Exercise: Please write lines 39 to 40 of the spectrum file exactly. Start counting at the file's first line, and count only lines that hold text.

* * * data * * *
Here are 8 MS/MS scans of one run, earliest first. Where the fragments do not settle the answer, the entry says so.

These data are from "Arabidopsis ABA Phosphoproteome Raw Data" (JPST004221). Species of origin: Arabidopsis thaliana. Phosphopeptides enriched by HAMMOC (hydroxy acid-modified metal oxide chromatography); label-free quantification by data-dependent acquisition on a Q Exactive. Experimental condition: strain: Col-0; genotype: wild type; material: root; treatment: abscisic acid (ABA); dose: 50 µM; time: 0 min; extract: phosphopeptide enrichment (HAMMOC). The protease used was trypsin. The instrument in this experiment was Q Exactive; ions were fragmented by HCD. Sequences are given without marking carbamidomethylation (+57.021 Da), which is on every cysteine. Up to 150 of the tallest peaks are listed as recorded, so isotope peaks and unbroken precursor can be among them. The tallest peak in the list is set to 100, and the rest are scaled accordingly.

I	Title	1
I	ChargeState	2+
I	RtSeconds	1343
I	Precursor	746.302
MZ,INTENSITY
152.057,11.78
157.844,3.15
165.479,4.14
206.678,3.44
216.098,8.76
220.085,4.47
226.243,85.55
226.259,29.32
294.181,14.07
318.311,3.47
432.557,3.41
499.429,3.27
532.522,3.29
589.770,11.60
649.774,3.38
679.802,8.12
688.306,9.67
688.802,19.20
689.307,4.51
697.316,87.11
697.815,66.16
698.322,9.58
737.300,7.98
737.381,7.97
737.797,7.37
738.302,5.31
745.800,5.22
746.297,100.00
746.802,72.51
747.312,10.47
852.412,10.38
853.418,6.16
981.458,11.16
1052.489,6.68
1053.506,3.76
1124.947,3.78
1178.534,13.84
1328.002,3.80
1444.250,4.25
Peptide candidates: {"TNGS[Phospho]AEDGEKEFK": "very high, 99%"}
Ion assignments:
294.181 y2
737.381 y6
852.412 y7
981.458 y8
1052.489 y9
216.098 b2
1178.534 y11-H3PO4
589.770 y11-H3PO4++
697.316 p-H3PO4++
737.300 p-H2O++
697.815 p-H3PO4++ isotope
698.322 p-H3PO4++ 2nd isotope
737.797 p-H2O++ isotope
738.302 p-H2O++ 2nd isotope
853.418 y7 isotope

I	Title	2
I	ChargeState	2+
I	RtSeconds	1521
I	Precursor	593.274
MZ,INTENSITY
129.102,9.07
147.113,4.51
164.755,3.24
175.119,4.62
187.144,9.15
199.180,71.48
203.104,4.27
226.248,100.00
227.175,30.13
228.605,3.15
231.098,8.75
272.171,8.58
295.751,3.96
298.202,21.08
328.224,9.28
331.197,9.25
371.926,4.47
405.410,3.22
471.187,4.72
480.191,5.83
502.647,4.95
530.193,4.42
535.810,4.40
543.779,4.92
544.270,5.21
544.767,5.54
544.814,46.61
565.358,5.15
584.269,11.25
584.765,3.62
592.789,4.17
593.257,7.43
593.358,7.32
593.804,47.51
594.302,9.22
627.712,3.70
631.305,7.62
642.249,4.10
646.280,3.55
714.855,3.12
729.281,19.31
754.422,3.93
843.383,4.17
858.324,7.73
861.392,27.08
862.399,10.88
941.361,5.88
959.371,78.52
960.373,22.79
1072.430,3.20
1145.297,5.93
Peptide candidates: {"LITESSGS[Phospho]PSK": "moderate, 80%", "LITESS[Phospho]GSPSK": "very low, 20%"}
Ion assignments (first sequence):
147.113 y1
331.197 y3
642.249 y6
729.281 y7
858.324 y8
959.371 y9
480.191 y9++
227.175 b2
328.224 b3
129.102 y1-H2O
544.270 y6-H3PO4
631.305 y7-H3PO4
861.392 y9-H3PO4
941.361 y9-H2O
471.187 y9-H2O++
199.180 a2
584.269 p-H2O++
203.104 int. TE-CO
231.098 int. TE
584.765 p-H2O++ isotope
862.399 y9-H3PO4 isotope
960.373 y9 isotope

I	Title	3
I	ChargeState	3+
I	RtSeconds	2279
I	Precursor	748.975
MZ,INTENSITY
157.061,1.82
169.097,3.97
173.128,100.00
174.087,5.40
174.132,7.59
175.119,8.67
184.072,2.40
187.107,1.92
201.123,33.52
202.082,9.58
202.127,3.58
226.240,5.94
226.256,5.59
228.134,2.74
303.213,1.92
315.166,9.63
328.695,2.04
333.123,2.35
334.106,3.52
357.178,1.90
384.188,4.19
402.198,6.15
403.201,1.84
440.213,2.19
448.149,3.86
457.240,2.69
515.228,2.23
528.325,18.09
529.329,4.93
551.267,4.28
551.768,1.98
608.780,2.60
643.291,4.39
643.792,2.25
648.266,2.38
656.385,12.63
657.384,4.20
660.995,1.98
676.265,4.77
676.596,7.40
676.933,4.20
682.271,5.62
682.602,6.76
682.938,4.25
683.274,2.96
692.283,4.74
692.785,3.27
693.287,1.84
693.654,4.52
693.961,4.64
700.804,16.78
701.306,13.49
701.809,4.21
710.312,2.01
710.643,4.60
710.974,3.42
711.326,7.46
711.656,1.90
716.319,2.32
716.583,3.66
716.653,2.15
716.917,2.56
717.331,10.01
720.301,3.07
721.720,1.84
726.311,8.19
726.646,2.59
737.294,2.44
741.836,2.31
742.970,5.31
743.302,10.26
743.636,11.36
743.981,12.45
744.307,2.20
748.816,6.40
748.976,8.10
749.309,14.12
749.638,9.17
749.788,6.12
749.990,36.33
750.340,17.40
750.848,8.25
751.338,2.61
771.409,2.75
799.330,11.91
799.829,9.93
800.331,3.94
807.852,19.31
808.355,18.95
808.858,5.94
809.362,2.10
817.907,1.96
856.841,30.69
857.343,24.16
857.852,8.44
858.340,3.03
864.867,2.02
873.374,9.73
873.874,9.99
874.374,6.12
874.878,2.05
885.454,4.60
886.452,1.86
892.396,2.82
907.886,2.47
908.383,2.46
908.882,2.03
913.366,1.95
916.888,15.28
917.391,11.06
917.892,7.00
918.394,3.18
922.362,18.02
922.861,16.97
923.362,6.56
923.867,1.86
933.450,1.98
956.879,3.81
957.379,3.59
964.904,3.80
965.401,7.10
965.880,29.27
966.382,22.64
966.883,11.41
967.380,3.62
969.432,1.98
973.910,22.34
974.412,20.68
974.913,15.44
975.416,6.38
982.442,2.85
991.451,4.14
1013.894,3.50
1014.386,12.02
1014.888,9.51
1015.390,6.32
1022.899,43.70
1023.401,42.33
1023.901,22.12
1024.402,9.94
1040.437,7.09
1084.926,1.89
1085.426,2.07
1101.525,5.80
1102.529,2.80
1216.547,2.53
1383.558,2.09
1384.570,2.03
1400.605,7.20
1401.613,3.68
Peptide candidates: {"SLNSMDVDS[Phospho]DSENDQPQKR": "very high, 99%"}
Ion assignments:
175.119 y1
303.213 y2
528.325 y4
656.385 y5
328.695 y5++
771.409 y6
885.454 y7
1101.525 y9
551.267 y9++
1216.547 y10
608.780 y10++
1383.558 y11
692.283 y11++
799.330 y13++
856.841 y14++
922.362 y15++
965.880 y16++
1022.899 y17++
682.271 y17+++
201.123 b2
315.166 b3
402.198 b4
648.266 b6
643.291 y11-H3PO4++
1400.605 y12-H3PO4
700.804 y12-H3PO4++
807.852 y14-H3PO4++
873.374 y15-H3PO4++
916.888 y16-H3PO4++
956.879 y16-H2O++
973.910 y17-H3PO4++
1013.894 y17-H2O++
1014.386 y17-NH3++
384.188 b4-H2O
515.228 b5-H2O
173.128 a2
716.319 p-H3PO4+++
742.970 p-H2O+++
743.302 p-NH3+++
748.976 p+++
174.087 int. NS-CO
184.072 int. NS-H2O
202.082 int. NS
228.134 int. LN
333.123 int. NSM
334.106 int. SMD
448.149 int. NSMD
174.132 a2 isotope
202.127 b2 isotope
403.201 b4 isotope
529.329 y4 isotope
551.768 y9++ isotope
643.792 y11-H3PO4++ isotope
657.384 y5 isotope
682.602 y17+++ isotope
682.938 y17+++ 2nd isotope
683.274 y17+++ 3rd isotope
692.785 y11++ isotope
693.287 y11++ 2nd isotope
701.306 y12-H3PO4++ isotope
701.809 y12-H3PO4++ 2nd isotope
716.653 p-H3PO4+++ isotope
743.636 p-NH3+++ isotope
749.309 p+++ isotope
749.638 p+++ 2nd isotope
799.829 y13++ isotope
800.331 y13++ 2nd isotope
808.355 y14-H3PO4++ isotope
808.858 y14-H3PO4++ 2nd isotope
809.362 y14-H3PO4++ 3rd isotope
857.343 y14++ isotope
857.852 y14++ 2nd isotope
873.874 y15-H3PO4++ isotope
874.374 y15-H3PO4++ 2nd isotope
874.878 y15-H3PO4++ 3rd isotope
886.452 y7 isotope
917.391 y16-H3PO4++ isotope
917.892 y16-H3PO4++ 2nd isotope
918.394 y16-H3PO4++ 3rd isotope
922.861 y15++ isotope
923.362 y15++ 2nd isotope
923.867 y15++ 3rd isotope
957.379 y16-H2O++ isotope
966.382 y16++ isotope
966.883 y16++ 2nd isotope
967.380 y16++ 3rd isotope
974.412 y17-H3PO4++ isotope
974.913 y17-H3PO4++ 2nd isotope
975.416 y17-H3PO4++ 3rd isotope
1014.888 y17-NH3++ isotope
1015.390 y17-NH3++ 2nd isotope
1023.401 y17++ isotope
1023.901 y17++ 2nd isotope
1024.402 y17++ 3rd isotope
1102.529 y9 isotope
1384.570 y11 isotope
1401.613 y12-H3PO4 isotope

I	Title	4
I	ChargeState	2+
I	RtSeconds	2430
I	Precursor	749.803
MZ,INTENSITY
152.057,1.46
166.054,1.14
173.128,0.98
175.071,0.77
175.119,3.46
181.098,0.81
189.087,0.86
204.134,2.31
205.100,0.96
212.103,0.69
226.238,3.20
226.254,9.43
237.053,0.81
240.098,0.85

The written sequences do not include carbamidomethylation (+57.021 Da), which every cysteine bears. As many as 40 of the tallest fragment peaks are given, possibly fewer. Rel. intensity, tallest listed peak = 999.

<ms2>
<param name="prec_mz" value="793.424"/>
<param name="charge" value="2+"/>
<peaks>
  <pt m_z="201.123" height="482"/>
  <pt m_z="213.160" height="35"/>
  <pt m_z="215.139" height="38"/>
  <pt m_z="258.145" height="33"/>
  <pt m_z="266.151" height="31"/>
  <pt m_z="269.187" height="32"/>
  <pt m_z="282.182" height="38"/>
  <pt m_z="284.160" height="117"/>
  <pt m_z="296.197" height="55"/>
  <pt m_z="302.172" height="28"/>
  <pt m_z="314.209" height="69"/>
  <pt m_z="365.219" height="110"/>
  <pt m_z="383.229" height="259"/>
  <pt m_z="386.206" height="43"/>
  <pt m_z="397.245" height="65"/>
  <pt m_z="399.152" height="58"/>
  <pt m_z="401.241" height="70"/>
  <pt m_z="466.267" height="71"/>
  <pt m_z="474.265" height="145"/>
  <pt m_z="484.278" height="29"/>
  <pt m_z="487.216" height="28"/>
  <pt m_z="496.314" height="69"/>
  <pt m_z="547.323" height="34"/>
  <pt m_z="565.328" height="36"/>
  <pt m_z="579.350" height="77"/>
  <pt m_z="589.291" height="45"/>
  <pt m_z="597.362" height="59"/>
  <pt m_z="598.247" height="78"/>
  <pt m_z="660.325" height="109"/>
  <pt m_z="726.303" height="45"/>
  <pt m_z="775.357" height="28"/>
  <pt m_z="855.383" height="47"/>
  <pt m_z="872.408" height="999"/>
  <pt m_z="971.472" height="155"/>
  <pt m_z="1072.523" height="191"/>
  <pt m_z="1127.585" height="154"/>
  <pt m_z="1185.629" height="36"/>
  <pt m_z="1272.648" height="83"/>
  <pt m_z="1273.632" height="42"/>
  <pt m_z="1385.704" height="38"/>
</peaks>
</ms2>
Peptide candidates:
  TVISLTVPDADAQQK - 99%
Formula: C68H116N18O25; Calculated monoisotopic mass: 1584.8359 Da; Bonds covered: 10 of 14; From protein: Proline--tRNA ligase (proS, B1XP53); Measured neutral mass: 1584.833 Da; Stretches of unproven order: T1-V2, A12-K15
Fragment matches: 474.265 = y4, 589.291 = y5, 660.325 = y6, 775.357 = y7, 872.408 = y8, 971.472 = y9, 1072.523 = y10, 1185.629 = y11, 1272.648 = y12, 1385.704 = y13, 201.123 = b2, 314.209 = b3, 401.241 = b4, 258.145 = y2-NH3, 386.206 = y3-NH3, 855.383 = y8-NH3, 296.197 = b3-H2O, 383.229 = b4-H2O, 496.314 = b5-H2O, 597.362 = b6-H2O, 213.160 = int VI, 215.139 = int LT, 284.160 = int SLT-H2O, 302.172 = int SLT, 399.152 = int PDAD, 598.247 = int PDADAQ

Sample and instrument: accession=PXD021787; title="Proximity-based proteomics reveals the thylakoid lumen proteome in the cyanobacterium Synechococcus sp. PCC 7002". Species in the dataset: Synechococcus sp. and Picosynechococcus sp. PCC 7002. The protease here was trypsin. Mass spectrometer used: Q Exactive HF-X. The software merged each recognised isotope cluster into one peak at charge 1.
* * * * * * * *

853.418,6.16
981.458,11.16